In addition, some counterterrorism experts said efforts to define domestic terrorism risked becoming purely symbolic.
Mary McCord, a former top national security official in the Justice Department, said states’ existing domestic terrorism laws have not proven very effective, in part because they do little to address crime prevention.
“They kind of just sit there unused, because they don’t necessarily have the same experience in investigating and prosecuting terrorism cases” as federal authorities, she said. “I think all states should have domestic terrorism statutes, it’s a good thing for them to have, but it hasn’t really moved the ball significantly.”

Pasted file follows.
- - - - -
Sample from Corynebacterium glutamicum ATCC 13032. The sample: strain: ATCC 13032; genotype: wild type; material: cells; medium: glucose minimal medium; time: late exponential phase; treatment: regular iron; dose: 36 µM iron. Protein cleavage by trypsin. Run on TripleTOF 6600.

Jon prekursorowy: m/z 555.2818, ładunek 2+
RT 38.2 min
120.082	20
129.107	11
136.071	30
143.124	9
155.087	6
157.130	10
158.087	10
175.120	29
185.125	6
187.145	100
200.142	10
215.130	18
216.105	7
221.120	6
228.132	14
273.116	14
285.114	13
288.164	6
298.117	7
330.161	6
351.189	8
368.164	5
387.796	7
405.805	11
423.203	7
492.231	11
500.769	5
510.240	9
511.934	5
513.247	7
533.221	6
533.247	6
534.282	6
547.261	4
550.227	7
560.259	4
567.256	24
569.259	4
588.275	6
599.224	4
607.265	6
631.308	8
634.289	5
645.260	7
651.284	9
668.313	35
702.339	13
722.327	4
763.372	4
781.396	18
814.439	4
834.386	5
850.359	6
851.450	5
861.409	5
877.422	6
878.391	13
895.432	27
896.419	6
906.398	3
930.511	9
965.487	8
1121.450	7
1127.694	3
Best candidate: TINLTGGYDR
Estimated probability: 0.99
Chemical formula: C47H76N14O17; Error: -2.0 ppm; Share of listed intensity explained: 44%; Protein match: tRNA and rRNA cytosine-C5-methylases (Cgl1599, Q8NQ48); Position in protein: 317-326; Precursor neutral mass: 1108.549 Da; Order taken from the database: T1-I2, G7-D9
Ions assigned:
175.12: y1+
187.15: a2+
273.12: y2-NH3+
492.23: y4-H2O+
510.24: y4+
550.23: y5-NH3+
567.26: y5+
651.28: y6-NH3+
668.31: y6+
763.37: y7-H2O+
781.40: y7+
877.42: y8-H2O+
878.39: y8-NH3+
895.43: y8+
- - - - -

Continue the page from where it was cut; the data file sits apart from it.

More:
Brian Michael Jenkins, a senior researcher at the RAND Corporation, said that murder, whatever the motivation, typically already carries the maximum penalties.
“A mass murderer with a manifesto is still a mass murderer,” Mr. Jenkins said.
“Prosecutors, if they have something like a murder — that’s a good case to go on, and they are not necessarily interested in complicating the case by getting into a discussion of political motivation,” he added.
Indeed, it is unclear just how much effect the proposal would have. Current hate crime law covers only second-degree, not first-degree, murder, and those convicted can qualify for parole; the governor’s proposal would close that loophole, according to Mr. Cuomo’s office.
But Ms. McCord said New York law also already provides for murder in aid of terrorism, under the state’s broader definition of terrorism as an attempt to intimidate civilians.